The Trojan Horse in Pakistan and Questions of Provenance

In the process of preparing to teach a course on ancient trade networks, I encountered a very informative chapter by Rachel Mairs in The Routledge Handbook of Archaeology and Globalization (2017), which introduced me to a fascinating artifact of which I was wholly unaware. It is a schist relief in the British Museum from the region that is now Pakistan. It depicts the Trojan Horse episode. According to the British Museum website, the sculpture likely dates to the second or third century CE. The vivid relief shows the wheeled horse being pushed toward the city, Laocoön stabbing the horse, and Cassandra trying to block the city gates:

Relief showing the Trojan Horse episode, from Gandhara(?), British Museum, 1990 1013 1; image source: British Museum

Mairs puts the relief to excellent use in demonstrating that it was not only people and goods that travelled the ancient trade routes but also stories and ideas.

It is indeed a fascinating object. But there is a problem. Mairs states that the relief “was found at the site of a Buddhist monastery (Allan 1946).” Yet, I can find no evidence for this claim. The publication cited by Mairs makes no mention of a monastery, and indeed no mention of a precise provenance, only the observation that the relief was “believed to have come from one of the numerous mounds in the Mardan subdivision of the Peshawar district.”

This description is in fact a direct quotation from the earliest report of the relief that was published in 1926: John Marshall (ed.), Annual Report of the Archaeological Survey of India, 1923-1924. At pp. 125-126, ” Mr. H. Hargreaves” published a short piece entitled “Two Unidentified Reliefs from Gandhara.” Hargreaves described the panel as “now in possession of F.V. Wylie, Esquire, I.C.S., Mardan” and stated that “the provenance of the sculpture is uncertain, but in all probability the relief came from one of the numerous mounds in the Mardan sub-dvision of the Peshawar district.”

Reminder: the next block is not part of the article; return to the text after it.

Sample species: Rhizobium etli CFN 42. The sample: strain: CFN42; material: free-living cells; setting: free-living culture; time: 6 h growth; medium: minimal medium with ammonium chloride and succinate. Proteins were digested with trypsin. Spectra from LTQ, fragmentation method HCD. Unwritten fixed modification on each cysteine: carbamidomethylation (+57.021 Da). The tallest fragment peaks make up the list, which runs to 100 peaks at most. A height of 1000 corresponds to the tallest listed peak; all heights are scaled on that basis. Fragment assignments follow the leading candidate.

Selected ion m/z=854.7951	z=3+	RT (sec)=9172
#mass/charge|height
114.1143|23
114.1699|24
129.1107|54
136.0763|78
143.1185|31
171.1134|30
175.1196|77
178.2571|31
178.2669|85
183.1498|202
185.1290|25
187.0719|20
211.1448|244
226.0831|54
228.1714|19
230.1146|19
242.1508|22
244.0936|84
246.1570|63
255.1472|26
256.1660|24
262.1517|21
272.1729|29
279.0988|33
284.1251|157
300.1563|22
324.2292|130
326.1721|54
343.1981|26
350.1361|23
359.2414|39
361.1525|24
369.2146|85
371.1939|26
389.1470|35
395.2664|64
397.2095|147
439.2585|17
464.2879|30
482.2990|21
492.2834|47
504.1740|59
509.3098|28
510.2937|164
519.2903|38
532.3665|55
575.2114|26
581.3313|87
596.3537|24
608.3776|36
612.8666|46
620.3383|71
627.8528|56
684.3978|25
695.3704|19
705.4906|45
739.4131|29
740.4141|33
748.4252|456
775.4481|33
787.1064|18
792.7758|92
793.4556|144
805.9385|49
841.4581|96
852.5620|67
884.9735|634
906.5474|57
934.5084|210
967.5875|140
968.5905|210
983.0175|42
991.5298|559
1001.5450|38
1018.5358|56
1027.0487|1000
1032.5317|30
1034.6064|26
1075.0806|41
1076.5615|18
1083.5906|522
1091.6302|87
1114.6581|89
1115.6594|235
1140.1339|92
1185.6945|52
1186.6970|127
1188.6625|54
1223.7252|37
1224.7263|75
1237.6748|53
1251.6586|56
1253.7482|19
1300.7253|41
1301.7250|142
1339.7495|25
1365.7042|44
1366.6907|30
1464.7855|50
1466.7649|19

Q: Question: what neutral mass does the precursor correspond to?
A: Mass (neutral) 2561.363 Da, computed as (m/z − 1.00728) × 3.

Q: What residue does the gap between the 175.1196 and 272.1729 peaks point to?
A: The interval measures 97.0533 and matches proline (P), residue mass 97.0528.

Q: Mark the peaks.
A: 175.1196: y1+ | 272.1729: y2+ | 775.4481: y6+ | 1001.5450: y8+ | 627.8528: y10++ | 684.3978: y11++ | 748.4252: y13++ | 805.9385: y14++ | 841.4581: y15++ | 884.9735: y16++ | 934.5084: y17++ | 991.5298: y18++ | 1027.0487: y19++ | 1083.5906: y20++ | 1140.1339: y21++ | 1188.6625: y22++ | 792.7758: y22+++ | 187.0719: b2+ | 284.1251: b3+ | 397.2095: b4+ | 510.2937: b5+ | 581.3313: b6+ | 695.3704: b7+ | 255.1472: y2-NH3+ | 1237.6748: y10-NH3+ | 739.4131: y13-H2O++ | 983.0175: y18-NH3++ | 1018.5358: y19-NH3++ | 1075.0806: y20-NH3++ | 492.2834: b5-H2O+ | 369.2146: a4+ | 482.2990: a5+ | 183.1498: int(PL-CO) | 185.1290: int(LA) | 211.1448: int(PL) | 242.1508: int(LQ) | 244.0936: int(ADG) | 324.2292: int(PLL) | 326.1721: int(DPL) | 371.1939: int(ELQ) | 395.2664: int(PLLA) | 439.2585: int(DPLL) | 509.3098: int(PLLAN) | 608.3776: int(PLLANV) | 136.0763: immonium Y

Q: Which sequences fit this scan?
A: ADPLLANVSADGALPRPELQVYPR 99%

If we turn to the data provided by the British Museum online catalog, we find some (genuinely impressive) educated guessing about the provenance:

“In a printed version of an address to the Tibet Society of 1976, Sir Olaf Caroe, who knew Sir Francis Wylie, states that it came from the Swabi Tahsil, near Hund, a part of that subdivision. Wheeler’s suggestion (1968: 137), on the other hand, that the piece came from Charsada, not in the Mardan subdivision, is supported by Sir Francis Wylie’s having been Assistant Commissioner at Charsada from May 1919 to May 1921. While it is less likely that he acquired the piece during an interval as Political Agent in Tochi, the possibility increases again with his appointment, from September 1923, as Settlement Officer at Peshawar, when it may have come into his possession from one or other source between late 1923 and the first publication.”

The suggested find spots (Mardan, Hund, Charsada, and Peshawar) cover an area of well over 1000 km2, so it would seem we have a general sense of where this piece was found but no specifics.

But there is a bit more to say. In a 2016 article, Peter Stewart unearthed an endnote in Olaf Caroe’s long account of The Pathans (p. 444, note 11). Stewart reports:

“In his acclaimed study of The Pathans, Caroe writes, in reference to the Roman influence on Gandhäran art: ‘These treasures are not confined to representations of the Buddha or his life. They include Western mythology, e.g. a Trojan Horse relief discovered on a well near Hund in 1923.'”